सुखानुशयी रागः I
Excessive desire (ragah) results from (anusayi) pleasant experiences (sukha).
PRACTICAL LIVING Last week we spoke about one of the sources of suffering (klesa) called asmita, or the ego. The ego needs to identify itself with several external things to be able to say “this is who I am” – this is how the mind feels safe in the world. Related to the ego is what Patanjali talks about in this week’s sutra: attachment or desire (raga). We are attracted towards anything that makes us feel good. Duh. That is no big revelation. We all like to feel love, gratitude, excitement, passion, etc. The problem is not in having that wonderful experience, but lies in the consequence of that experience – we want to repeat it and not let it go. That ‘grabbing’ onto an experience, object, idea or person is what causes us to suffer.
The problem, according to Patanjali, is that we think happiness originates in that part of life which is always changing. Our clouded mind leads the: bachelorette to think that if she is married, then she will be happy; the drunk guy to think that the next drink will really be the best and last one; the millionaire that she needs one more house; the average person down the street that they need more money in order to be happy. We are attached to false values that may lead to pleasure, but not necessarily happiness.
Attachment can be found in more subtle layers as well. How attached are you to being vegan? How attached are you to your style of yoga? How attached are you to your nationality? How we define ourselves is also an attachment. One of the great stories I have heard about the ‘grandfather of Modern Yoga’ – T Krishnamacharya, is that even though he was a devout Hindu, we could argue from different religious perspectives. In other words, his personal choice did not close his mind to seeing the world from that unique perspective. Let us learn how to ‘hold’ onto our personal choices, as opposed to ‘grab’ onto them.
IN THE YOGA WORLD Our deepest misunderstanding (avidya), according to Patanjali, is that we do not recognize we have this magnificent potential within. We therefore rely on our bodies and minds to experience life. The body and mind are great at seeking pleasure. So we become confused and get addicted to having a good time. This pleasure-seeking race is used to cover the void that we have for not knowing our true nature. That void does not feel good, so the mind automatically searches for something ‘delicious’ to attach itself to. This can be anything from a movie to a candy bar to a full blown cocaine addiction.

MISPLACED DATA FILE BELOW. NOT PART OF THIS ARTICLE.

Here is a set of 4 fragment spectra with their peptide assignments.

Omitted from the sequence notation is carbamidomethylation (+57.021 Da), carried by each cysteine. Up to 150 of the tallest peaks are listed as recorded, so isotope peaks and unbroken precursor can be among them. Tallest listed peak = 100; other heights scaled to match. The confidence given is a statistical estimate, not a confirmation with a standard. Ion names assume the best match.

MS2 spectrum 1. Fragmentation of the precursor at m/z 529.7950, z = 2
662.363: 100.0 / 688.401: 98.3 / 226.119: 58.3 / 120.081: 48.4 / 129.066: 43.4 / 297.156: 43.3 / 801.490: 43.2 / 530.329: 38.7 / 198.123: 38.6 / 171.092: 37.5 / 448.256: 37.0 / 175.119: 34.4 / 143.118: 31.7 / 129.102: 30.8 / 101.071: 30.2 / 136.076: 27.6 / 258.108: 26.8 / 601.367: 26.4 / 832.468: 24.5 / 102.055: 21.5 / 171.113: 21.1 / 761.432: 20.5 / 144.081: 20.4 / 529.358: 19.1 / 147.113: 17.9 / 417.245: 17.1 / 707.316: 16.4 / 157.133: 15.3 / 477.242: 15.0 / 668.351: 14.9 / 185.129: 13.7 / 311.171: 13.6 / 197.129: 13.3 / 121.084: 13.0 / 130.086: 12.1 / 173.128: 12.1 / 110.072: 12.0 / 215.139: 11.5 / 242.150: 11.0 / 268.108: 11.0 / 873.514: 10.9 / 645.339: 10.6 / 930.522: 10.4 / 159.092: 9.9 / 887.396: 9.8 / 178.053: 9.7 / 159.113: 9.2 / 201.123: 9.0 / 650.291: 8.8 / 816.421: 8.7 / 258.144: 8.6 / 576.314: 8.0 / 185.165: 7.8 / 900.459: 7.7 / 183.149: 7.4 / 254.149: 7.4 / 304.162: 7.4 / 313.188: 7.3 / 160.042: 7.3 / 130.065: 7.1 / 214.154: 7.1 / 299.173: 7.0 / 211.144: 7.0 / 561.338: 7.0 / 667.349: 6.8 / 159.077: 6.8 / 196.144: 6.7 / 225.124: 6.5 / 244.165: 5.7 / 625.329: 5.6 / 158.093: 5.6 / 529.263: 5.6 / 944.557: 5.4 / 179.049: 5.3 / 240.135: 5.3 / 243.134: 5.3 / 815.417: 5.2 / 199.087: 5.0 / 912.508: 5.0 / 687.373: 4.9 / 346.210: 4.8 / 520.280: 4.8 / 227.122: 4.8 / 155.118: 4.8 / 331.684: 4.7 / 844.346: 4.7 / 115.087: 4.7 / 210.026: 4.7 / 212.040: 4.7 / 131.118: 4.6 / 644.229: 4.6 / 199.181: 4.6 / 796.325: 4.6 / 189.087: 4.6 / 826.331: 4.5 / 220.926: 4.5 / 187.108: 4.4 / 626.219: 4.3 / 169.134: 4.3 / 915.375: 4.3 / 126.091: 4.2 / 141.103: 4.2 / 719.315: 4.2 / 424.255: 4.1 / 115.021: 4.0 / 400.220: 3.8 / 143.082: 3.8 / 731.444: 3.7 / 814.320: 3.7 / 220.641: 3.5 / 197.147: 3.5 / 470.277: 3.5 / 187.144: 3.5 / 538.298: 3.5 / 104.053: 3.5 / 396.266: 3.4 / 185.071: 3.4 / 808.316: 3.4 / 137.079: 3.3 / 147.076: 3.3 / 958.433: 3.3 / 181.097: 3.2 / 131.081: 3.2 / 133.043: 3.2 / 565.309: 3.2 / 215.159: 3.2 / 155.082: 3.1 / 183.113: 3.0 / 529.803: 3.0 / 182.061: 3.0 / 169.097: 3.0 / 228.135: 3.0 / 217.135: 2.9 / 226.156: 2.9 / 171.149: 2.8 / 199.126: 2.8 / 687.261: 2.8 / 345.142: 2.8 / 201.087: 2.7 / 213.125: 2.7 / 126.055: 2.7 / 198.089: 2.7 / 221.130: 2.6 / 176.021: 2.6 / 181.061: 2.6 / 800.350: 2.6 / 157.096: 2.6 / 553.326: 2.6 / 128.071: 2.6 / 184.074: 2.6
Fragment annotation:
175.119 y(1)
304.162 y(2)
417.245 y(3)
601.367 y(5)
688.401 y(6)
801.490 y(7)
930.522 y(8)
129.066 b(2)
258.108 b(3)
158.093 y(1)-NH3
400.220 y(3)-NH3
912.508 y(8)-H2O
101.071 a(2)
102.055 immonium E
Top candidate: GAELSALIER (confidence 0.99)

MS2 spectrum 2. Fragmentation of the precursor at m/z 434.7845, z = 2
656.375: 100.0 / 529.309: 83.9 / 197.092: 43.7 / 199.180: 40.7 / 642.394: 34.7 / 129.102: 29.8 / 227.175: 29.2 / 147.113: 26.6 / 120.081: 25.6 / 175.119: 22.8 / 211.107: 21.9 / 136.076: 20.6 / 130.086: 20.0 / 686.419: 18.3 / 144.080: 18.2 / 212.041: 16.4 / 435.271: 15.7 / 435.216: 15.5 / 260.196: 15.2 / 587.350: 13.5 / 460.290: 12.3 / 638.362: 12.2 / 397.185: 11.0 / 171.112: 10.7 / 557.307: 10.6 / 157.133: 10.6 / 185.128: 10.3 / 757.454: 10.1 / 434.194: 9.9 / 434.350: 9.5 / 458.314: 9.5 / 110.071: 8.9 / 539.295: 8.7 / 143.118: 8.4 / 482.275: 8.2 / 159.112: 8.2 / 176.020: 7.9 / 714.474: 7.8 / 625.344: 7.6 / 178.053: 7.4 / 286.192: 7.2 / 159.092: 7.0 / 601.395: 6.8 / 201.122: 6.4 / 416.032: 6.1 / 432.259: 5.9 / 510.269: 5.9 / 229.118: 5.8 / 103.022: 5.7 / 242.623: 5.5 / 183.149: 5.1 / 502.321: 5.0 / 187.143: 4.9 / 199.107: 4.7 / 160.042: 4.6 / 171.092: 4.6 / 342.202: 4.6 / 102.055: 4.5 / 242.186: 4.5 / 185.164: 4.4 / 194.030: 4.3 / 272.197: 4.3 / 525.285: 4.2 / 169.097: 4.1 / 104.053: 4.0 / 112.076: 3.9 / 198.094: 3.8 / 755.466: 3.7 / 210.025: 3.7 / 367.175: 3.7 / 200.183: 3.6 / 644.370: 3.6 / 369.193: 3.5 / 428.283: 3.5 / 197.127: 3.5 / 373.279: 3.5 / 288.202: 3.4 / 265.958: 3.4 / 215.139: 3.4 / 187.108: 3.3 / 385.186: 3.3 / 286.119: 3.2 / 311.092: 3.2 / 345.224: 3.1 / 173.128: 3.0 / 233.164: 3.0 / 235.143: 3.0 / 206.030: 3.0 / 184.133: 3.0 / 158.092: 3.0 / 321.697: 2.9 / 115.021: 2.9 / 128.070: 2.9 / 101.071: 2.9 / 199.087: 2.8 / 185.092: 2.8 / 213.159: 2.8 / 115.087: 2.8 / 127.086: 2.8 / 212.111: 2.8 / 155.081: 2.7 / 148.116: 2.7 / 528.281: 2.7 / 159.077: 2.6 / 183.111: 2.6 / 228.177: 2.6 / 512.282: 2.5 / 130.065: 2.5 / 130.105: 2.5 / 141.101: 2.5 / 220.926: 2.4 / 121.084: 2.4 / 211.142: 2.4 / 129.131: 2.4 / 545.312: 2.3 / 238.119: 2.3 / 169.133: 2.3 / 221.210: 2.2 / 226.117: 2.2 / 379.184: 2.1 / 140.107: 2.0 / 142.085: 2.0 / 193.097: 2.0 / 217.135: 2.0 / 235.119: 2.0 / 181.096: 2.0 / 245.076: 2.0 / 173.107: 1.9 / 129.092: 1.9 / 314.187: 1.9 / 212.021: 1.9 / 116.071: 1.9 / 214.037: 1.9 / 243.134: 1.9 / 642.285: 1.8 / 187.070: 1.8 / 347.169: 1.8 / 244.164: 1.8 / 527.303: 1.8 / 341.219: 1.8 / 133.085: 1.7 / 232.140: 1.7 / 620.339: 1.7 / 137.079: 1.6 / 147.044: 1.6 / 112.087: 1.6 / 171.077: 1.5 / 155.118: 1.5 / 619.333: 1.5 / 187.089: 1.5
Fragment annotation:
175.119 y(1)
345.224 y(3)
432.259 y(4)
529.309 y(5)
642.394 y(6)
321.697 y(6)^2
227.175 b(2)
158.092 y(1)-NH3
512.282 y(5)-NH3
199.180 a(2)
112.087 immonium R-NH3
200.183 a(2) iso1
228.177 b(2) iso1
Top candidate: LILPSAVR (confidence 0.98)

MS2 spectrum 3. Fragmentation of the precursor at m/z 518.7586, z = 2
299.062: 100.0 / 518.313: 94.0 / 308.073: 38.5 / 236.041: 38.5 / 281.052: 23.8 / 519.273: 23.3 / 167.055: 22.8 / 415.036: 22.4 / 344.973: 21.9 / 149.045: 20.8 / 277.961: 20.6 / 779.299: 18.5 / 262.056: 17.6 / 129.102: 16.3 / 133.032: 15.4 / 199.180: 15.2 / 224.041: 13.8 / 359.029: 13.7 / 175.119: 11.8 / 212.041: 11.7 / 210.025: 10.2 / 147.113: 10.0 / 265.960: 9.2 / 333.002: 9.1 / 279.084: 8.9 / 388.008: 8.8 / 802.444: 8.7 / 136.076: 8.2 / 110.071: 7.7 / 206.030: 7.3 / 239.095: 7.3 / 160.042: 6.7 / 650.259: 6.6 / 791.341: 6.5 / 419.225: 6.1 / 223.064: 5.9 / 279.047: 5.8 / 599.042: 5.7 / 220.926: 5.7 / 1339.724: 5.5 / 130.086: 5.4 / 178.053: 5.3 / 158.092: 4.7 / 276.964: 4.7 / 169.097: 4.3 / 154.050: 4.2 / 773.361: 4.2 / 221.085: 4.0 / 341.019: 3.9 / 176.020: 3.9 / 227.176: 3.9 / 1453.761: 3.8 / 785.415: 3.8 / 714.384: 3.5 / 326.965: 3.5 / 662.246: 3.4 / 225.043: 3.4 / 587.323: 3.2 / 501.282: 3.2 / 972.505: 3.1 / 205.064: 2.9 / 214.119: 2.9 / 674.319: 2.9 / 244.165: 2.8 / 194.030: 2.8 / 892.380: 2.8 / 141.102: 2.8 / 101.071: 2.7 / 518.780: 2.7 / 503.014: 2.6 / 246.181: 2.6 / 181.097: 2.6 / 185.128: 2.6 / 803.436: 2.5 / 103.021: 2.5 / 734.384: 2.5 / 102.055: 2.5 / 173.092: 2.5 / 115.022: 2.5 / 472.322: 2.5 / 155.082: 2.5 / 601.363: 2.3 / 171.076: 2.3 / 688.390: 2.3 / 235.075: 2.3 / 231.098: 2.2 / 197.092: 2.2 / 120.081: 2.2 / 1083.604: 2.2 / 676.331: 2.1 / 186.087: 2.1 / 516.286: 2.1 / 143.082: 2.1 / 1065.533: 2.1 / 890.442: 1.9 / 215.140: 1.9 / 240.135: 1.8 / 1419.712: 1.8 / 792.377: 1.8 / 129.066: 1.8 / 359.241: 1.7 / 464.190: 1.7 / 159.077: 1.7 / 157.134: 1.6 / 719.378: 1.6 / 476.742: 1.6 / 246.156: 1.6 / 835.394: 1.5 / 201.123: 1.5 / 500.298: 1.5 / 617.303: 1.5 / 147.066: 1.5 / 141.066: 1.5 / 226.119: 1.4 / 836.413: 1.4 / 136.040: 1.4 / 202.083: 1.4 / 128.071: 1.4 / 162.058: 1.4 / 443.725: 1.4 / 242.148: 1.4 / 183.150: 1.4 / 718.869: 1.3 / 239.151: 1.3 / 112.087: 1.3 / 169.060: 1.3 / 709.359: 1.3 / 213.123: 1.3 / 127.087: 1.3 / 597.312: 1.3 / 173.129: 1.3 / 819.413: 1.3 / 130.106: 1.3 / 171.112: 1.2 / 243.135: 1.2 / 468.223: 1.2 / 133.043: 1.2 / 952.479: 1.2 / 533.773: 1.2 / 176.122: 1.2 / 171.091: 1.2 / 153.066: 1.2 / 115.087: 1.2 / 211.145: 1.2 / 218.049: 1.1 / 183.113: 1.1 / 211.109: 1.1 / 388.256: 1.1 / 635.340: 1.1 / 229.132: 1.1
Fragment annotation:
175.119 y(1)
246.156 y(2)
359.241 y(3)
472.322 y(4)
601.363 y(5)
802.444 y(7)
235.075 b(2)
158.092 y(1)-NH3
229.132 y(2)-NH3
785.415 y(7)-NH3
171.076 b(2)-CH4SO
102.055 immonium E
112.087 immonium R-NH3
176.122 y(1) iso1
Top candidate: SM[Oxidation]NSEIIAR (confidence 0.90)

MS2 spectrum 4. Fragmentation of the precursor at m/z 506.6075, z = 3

Are you telling me to stop enjoying life??!! No! Not at all! Life should be filled with pleasureful experiences! But as the clouds part and we start gaining more clarity, we begin to understand that pleasure is not where our deepest potential for peace, joy and love lies. It’s deeper than in the next great job or the latest iPhone, much deeper…
I have witnessed beautiful transformations in this wonderful woman’s life. Jess tells stories of having once lived from a place of raga (desire) and how much that caused her pain. She now lives from a place of gratitude, of love, of trust and that is so much lighter, easier and more fulfilling. Your life story is inspiring Jess. You have created a life of love for yourself, with so much commitment, with so much faith. It brings a warm smile to my heart and tears of joy to my eyes thinking of the depths of reflection, the digging through some old stuff and the ‘holding’ instead of ‘grabbing’ onto things that you envisioned experiencing in your life. I feel so lucky to know you. Love you beautiful woman!
Do you have any experiences you would like to share? Please interact as much as you like – everyone will learn from your personal experiences!
Thanks and next week we will explore dvesa – avoidance!
Hi sweets. Always love reading your commentaries.
hope all is well with you — and you 3. I’ve forgotten your schedule — are you already out of country? keep in touch, wherever you are, and let me know how you’re doing.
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